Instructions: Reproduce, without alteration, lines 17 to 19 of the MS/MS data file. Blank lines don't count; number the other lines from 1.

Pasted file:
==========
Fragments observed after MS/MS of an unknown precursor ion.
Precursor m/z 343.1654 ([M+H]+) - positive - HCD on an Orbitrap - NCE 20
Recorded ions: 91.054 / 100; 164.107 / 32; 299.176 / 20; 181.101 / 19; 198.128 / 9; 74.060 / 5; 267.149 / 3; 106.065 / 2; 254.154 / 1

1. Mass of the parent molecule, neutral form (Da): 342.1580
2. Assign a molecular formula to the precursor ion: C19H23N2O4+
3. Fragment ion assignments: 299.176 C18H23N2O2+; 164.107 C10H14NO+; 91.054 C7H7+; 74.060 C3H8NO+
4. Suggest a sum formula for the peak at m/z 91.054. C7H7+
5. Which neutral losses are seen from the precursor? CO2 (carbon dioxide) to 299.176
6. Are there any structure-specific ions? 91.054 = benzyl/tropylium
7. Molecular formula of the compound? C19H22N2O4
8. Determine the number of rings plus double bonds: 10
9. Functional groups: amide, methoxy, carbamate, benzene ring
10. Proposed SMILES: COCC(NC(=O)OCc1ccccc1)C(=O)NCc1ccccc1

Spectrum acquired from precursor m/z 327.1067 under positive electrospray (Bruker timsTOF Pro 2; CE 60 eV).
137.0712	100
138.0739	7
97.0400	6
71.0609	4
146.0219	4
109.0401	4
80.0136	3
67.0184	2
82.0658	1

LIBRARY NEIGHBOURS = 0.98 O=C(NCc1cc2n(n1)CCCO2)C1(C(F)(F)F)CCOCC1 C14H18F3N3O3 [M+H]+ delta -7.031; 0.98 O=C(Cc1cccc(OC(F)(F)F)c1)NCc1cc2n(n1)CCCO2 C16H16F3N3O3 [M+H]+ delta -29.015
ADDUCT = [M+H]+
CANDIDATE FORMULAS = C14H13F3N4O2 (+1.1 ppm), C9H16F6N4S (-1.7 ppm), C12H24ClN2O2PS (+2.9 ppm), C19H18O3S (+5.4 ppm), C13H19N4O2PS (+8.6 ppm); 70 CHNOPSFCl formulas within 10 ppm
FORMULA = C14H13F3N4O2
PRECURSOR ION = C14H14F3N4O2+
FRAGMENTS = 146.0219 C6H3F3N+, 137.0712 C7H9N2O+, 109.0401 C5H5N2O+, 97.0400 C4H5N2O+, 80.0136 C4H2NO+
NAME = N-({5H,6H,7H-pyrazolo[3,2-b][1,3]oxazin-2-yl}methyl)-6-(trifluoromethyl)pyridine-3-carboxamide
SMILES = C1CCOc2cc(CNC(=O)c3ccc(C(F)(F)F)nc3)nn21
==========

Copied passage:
97.0400	6
71.0609	4
146.0219	4